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Safe Keeping - Inheritance in Islam

Safe Keeping - Inheritance in Islam

Issue 66 March 2010

In a time of financial instability, there is an increased search for financial advice. The different ways to save a large inheritance are examined by Personal banker Tarique Elimlahi. 

 

Q) “I’ve inherited £40,000 from my father and I want to use it as a deposit on a house, but not for at least another year. In the meantime, where can I put it where it’s secure?”

A)  This concern seems to be a popular one considering the economic chaos we’ve experienced over the past two years. Returns on investments have been hugely overshadowed by fear of security of investments. The most frequent question I have been asked is, “is my money safe?” It seems as though the nation’s savers number one aim was to withdraw funds and start saving the old fashioned way (keeping money in a box/jar under the floor boards).

 The good news for you is that having £40,000 to put away for a year allows you more flexibility as more doors are open to you in terms of security. The Financial Services Compensation Schemes protects your investment with a company for up to £50,000. Simply knowing this should put your mind at ease and allows you more time to consider how you want to make your money work harder.

 It’s no secret that banks look to their savings books to strengthen their position. This means that there are banks out there that are more than willing to fight for your money with competitive rates of interest (bearing in mind the Bank of England base rate is still 0.5%). The major banks average between 2-3% for a one-year fixed term product. Of course, you may be put off by the whole idea of earning interest.

 An alternative would be Premium Bonds. If guaranteed returns are of no great importance to you then you may be onto a winner as you are guaranteed not to lose anything. Each bond you purchase is entered into a monthly draw where you have the chance of winning a cash prize and even becoming a millionaire. But if you don’t win any of the prizes, you won’t lose your initial bond investment. If you look at the premium bond for what it is, then you’re looking at a secure investment where you are guaranteed to at least get back what you’ve put in and you can withdraw your money at any time.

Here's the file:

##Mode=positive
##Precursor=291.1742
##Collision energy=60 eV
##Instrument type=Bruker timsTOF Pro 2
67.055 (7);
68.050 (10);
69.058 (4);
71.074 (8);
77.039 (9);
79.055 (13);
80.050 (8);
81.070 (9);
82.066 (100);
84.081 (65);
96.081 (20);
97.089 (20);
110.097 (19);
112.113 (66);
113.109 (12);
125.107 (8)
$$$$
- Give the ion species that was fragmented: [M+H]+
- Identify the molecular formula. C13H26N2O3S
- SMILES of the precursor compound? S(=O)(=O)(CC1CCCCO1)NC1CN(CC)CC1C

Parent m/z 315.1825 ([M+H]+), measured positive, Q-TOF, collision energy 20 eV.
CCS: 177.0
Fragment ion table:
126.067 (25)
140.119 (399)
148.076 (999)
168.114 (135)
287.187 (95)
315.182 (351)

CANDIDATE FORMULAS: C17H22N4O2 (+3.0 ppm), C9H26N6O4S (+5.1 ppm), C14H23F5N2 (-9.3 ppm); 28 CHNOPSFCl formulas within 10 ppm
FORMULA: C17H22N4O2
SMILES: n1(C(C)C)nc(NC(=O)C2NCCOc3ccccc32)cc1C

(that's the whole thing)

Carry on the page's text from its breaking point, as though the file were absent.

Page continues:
What if you feel your ethics are not being reflected in these options? Then there are the shari’ah complaint products and providers. The UK banking world has definitely acknowledged the presence of shari’ah complaint banking. So much so that HSBC even provides a shari’ah compliant product range named Amanah. However, there still seems to be work in progress as the Amanah range only provides Banking and Home Finance products. This leaves us with the UK’s first shari’ah complaint retail bank, the Islamic Bank of Britain. IBB do provide a range of savings accounts and most appropriately in this situation they provide a fixed term deposit account. Opening this account requires a minimum deposit of £1,000 and is available for three, six, 12 or 18 months. The target profit for these accounts range from 0.10% to 2.25% according to the term of account.

 It is understandable and only human nature to worry about our finances, especially when the media has done such a top notch job of reminding us just how much of a recession we have been in. The key thing to remember is that all is not totally lost within our banking system and we don’t need to revert to ‘under the mattress’ tactics to have peace of mind. Don’t be afraid to walk into your local bank and speak to an advisor. 

 

Inheritance in Islam 

When a person dies, there are four rights that need to be performed on their property:

1. Pay his/her funeral and burial expenses

2. Pay his/her debts

3. Execute his will

4. Distribute the remainder of his/her estate according to Shari’ah law. 

The following members family take priority over inheritance: spouse, children, parents, siblings, orphans, kith & kin and finally, the needy/destitute.

 

 

 

 

 

*emel Financial guidance is provided for informational purposes only and is not a substitute for professional financial advice. emel does not make any recommendation or endorsement to any investment, advisor or other service or product. In addition, emel does not offer any advice regarding the nature, potential value or suitability of any particular investment, security or investment strategy and you should seek your own professional financial advice.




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